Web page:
I suppose the bass have finally figured out that spring is here and it is time to go shallow. It seems like we humans
have been experiencing spring-like conditions for several weeks, but the bass have been waiting, and now is the time to
get out there and catch 'em. The spawn is to bass fishermen/women what the rut is to deer hunters. It is the time of year
the big 'uns become more vulnerable than any other time of the year.
High quality sunglasses, like the Solar Bat's, are a must when bed fishing. They help you see through the water's glare
enabling you to spot bass on their spawning nest. I love to sight fish for bass more than any other type of fishing.
Just recently me and a friend went down to Truman lake (exactlocation not disclosed)and we notice in the shallows the big
female bass were on their nests.I love to find them when they are on the nest,because site fishing is fantastic and loads
At this point, we pitched lizards and small worms onto the nest. Being careful not the spook the fish, we would actually
pitch past the nest and drag the Kalin's watermelon lizard or Western worm in green back onto the nest in front of the
fish. Once the bait was on the nest, we shook the line to make the bait move a little and aggravate the bass to the point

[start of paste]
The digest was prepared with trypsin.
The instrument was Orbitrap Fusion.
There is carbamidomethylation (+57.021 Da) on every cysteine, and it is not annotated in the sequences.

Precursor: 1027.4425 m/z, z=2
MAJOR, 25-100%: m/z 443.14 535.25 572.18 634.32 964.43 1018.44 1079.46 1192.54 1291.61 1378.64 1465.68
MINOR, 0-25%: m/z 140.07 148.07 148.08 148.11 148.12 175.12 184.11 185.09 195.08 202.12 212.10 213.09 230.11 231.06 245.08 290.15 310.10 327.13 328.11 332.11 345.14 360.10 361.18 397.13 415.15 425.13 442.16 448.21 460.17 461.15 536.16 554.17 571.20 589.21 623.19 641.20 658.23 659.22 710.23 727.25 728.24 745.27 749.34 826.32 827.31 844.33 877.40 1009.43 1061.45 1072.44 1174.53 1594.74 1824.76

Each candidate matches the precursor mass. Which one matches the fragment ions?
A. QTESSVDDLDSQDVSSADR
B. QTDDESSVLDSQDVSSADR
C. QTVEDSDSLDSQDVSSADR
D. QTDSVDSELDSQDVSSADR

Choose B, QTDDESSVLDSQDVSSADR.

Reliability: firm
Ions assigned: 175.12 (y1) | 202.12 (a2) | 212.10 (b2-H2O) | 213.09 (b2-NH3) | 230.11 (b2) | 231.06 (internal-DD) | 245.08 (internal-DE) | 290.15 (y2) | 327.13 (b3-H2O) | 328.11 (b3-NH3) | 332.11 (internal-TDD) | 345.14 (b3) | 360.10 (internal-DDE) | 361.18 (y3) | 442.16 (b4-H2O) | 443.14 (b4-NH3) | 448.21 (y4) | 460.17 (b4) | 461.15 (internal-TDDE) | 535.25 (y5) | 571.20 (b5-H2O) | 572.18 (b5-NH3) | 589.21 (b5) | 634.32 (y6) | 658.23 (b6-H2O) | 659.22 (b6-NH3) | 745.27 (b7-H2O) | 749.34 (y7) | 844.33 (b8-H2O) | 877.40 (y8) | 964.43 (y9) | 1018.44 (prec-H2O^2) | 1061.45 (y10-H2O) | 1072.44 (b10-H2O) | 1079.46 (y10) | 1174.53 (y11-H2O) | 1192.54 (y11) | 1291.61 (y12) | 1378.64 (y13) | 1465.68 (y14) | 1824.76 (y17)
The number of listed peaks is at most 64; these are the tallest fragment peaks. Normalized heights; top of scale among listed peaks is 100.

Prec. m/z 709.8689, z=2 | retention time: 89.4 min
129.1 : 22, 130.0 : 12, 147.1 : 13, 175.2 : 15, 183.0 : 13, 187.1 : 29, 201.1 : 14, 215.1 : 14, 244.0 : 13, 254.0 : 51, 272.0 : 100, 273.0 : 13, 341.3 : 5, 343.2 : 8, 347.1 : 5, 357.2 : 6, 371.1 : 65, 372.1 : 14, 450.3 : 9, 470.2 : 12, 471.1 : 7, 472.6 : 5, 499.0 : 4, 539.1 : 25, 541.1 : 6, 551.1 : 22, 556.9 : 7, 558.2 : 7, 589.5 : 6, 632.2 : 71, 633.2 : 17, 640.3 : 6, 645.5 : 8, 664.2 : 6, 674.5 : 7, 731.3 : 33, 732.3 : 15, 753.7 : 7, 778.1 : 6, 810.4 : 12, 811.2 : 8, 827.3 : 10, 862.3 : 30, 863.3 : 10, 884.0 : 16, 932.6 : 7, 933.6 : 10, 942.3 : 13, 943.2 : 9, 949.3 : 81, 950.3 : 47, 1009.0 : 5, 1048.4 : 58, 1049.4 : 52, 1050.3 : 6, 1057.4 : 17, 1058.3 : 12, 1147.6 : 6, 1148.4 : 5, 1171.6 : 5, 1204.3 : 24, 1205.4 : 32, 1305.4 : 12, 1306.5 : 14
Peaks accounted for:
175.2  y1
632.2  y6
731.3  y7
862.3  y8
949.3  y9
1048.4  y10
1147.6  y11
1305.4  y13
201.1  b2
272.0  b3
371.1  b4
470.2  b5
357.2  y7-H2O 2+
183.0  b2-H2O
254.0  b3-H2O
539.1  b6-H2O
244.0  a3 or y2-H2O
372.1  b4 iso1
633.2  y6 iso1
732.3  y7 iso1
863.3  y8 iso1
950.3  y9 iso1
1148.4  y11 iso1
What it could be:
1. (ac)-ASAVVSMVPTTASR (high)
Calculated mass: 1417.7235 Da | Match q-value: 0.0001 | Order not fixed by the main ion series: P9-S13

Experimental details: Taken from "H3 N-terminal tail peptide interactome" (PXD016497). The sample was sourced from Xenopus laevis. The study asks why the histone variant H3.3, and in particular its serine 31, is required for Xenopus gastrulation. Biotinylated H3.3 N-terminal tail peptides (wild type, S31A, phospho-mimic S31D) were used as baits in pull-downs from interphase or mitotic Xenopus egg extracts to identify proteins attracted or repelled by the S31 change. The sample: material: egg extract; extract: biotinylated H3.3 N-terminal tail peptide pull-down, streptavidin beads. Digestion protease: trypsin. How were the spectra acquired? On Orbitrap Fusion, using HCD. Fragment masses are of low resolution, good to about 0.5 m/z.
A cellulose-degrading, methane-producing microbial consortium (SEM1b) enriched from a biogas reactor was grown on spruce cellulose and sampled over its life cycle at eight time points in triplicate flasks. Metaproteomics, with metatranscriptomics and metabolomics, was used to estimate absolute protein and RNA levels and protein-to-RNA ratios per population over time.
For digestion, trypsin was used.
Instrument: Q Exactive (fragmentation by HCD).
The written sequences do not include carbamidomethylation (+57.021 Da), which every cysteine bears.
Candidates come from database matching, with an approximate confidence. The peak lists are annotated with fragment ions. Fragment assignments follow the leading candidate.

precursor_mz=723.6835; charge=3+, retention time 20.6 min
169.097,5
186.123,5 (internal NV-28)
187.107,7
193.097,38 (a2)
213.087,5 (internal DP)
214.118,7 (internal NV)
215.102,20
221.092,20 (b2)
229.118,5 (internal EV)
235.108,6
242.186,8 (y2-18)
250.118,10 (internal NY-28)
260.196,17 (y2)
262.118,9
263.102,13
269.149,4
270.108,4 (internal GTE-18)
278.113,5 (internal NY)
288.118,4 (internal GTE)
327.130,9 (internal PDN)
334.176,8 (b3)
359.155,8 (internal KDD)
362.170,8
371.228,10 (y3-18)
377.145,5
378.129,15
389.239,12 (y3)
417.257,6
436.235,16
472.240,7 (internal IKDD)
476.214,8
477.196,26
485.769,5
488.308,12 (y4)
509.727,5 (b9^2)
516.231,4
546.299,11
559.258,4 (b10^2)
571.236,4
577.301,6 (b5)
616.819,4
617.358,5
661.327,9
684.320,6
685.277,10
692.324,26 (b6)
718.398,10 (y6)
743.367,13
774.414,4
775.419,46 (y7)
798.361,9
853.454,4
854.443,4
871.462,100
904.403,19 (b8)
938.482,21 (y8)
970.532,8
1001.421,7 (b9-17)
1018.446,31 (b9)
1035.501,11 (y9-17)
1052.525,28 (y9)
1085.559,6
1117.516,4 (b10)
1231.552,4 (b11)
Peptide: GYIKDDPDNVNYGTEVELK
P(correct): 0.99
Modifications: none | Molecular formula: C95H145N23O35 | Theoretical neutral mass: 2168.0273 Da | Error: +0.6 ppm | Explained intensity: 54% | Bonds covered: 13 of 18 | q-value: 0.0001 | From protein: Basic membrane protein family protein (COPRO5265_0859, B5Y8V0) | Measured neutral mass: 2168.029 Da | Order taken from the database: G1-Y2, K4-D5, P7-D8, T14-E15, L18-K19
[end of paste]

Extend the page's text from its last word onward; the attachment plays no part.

that they wanted it off of the nest. They would pick it up in their mouth to move it and BOOM, we'd set the hook and the
rest is in the pictures. We even caught the same bass, two different times. I caught it first and 20 minutes later my
fishing buddy,caught it off of the same nest. I like the Kalin's worms and lizards because they are packed with salt,
which the bass find irresistible. Once they bite, they hold on longer than with other plastic baits I've used.
Proper rod, reel and line selection is also important when bed fishing. The clarity of the water you are fishing will
greatly dictate the size line you need to use. Bedding fish are spooky and in clear water, the chances of hooking up with
these fish are less than when they are in murkier water. Proper gear selection is important.When bed fishing, it is
imperative that your casting be on target to increase your chances of hooking up with the bass.
A good medium-heavy to heavy action rod is a good choice.
If sight fishing is not for you, try chunking spinnerbaits along the bank. Cover lots of water, and you will probably
catch fish. I like bright colors in the spring. Look for 60-68 degree water and watch for movement along the shoreline or
for the bass themselves.
If you want to fish the spawn, but don't own a boat, don't know where to go or what to do, contact a guide. They are there
to help you catch fish and learn the sport. They can be a great benefit to you. I highly recommend a guide for a good day
on the water.
This is the time of year for you to do your thing, if your thing is catching bass Find or make time to get out on the
water and look for spawning bass. Until next time, enjoy the Great Outdoors!